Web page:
So what photography crime have I committed I hear you ask?

Don’t worry it’s nothing too bad……….perish the thought.

I sometimes shoot beauty images with the Canon 17-40L.

I know…………………serious rule breaker.

Why would you choose this wide lens for portraiture?

Why not?



Okay well let me tell you WHY instead.

I light images like this with the large beauty dish. The dish is boomed directly out in front of the subject’s face and tilted down at a fairly shallow angle. I use the sock on it for extra diffusion (I absolutely love the light when modified like this) and I place some white foam core at chest height to fill the shadows. The dish is placed extremely close to the subject at approximately the same distance as the diameter of the modifier itself. So the 22 inch beauty dish is placed at a distance of roughly 22 inches. This is a pretty tight working space as I’m sure you’ll agree. The wide lens comes into it’s own here allowing me to shoot from directly under the beauty dish (with the lens hood literally touching the bottom edge of the dish) now I know this might not be for everyone but it certainly works for me.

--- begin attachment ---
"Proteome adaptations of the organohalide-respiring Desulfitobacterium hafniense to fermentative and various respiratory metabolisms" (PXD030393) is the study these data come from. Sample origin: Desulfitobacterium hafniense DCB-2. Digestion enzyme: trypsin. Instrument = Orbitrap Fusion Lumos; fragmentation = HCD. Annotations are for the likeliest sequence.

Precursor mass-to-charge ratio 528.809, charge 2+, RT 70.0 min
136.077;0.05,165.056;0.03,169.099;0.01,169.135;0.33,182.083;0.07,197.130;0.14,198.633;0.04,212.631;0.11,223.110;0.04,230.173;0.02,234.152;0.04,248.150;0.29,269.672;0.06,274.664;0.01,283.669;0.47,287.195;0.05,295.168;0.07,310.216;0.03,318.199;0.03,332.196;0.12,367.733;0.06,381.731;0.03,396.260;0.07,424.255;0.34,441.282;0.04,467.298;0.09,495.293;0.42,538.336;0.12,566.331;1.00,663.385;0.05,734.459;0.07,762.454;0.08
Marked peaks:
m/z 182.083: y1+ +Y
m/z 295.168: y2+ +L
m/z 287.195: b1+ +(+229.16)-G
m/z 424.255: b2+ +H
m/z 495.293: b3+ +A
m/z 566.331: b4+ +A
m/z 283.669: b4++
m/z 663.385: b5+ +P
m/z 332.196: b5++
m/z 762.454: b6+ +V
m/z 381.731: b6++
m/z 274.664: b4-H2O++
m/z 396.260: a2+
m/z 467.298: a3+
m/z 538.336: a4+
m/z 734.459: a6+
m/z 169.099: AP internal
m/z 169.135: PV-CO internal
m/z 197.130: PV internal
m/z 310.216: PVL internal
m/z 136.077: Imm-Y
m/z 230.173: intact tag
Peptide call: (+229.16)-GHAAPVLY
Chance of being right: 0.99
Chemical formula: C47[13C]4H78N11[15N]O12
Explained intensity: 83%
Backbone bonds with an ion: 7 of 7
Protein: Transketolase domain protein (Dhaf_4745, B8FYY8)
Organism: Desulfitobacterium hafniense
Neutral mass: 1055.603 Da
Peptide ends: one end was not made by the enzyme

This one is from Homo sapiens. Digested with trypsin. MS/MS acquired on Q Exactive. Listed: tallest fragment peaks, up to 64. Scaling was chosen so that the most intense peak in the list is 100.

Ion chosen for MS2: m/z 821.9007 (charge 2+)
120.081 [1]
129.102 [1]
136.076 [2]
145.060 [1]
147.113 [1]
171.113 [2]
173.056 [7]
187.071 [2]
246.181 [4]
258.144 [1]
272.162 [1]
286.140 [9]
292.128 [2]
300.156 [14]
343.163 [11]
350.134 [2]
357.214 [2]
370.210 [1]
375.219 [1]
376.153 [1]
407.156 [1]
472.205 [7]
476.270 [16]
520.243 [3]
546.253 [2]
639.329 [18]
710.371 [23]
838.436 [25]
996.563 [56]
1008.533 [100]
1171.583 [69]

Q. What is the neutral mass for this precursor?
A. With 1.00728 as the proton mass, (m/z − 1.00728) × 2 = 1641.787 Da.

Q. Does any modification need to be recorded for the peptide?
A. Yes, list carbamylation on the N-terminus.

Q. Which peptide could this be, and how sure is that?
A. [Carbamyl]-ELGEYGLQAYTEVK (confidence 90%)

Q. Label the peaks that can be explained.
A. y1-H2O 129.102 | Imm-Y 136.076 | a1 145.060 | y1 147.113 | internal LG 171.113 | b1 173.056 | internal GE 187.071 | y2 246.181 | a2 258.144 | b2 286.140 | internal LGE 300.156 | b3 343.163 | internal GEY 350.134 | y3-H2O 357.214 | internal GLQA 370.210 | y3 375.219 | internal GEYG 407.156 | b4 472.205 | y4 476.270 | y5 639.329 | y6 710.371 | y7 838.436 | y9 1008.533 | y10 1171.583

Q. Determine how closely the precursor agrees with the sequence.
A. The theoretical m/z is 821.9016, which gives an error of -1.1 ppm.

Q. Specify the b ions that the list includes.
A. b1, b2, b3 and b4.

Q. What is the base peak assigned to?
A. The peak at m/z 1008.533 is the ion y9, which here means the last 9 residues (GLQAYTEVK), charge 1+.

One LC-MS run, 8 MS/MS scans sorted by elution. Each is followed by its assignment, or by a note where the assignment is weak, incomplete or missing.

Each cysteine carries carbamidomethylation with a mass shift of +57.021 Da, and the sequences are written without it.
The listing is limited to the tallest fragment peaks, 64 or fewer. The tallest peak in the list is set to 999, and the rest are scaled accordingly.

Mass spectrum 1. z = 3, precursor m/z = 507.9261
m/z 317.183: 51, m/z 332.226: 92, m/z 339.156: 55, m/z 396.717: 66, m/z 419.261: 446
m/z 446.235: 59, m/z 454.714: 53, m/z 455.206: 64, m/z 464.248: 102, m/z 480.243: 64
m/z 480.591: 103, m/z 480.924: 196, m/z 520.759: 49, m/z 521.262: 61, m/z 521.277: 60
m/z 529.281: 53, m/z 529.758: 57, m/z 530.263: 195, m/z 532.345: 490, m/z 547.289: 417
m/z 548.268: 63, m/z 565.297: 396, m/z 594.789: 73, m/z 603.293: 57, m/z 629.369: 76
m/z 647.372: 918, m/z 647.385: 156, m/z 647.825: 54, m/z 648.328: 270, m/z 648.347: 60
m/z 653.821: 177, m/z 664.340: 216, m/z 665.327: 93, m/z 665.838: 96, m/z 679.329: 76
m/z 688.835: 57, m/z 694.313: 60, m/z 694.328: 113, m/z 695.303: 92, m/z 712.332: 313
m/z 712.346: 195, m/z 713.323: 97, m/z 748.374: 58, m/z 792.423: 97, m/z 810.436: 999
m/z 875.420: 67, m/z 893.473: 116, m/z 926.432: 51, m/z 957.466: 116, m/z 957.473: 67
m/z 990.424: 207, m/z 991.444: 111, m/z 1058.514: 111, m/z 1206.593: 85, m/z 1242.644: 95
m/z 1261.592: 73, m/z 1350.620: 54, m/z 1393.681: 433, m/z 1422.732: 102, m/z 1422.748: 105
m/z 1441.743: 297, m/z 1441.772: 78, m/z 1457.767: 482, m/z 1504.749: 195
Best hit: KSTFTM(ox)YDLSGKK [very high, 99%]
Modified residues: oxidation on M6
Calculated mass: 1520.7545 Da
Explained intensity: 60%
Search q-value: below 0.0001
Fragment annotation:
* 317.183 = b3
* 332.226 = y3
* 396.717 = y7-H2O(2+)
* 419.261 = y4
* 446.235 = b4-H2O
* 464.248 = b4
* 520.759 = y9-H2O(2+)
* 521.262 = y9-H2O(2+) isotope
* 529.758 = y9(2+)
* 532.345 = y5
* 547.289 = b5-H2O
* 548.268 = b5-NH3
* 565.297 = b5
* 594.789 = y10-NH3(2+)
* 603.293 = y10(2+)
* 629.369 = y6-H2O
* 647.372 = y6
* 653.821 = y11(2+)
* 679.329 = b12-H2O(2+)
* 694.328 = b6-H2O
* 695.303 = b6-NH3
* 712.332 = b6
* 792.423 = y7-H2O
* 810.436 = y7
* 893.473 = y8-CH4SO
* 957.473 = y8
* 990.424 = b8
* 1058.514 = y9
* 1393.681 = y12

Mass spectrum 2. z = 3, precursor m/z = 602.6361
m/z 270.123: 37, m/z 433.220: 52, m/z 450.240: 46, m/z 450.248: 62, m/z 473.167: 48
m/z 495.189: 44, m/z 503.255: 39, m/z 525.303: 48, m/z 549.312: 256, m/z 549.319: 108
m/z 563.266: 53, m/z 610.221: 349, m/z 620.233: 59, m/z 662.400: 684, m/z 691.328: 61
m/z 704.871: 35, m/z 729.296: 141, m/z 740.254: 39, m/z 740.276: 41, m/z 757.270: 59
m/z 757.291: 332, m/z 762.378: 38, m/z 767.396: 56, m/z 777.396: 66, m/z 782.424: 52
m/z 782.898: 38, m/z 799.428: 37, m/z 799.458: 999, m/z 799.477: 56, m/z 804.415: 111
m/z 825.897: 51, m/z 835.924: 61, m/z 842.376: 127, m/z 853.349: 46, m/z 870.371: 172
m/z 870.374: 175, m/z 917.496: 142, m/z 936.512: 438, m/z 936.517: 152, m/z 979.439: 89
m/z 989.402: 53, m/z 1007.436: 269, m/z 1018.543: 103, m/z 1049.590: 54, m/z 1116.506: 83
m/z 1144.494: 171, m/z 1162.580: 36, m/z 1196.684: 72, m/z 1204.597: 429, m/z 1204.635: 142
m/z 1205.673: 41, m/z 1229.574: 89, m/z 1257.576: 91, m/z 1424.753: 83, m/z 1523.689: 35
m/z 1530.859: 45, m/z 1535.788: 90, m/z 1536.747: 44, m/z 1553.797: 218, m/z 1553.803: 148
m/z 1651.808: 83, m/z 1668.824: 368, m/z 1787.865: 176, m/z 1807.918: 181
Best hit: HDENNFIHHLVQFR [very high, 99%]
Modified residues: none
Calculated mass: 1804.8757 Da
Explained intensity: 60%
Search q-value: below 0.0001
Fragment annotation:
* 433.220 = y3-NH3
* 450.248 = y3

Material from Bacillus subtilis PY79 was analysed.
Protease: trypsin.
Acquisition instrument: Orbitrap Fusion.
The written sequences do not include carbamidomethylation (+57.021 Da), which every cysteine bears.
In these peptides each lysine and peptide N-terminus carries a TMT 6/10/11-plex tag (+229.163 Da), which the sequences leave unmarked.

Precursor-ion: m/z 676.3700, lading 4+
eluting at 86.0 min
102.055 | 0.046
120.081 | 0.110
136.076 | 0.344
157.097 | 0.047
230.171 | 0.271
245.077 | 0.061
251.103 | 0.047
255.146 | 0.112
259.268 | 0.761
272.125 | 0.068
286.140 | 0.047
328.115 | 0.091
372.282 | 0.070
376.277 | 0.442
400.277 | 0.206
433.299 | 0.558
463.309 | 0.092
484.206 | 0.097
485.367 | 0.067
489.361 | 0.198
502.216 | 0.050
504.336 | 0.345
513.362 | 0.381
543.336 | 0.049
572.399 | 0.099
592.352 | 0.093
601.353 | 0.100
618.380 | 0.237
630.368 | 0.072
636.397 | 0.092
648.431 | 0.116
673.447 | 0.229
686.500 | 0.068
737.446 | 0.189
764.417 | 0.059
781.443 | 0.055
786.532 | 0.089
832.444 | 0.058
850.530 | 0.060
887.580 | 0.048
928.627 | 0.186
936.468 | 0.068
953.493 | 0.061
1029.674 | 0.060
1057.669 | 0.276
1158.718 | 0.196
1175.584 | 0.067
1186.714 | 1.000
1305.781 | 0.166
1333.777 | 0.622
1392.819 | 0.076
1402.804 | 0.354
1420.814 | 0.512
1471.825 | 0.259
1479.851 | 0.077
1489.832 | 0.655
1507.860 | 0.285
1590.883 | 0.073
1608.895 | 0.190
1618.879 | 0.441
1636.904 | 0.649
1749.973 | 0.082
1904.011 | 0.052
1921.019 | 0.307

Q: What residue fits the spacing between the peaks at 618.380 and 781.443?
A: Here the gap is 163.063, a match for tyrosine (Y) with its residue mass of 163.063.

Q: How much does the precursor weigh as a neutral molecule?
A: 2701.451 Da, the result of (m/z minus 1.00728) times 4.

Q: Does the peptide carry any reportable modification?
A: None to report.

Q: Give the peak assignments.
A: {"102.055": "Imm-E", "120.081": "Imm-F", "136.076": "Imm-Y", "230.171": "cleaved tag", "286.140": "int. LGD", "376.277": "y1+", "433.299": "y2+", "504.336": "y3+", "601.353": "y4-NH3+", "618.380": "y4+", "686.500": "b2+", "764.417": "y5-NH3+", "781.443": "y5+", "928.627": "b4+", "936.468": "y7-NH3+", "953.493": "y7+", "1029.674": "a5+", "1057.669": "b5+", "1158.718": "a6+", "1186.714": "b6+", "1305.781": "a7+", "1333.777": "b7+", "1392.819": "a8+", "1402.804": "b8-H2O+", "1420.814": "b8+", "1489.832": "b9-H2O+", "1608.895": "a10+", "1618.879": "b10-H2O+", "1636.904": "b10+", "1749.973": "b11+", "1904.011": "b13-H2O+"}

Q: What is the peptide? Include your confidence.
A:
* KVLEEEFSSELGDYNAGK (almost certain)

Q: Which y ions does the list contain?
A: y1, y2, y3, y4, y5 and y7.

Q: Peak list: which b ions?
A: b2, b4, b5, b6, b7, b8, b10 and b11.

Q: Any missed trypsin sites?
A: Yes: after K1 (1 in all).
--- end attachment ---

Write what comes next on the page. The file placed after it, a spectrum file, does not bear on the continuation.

A couple of things to note here though in case you were thinking of trying this technique would be to be very careful with keeping the plane of the lens level or flat to the subject………wide lenses can cause a lot of distortion if angled incorrectly and we don’t really want that…..well……unless it’s intentional of course.

The last tip is regarding the lighting. By booming the beauty dish out directly in front in this manner you can adjust the height of the light up and down which in turn will give you deeper or shallower shadows under the nose, lip and chin. Adjust to your own personal taste. It’s easy and effective. This image of Ava was shot against a painted white wall at home.

I hope you like the image and the technique.

I’m getting back to my rule following reality now.

Until next time.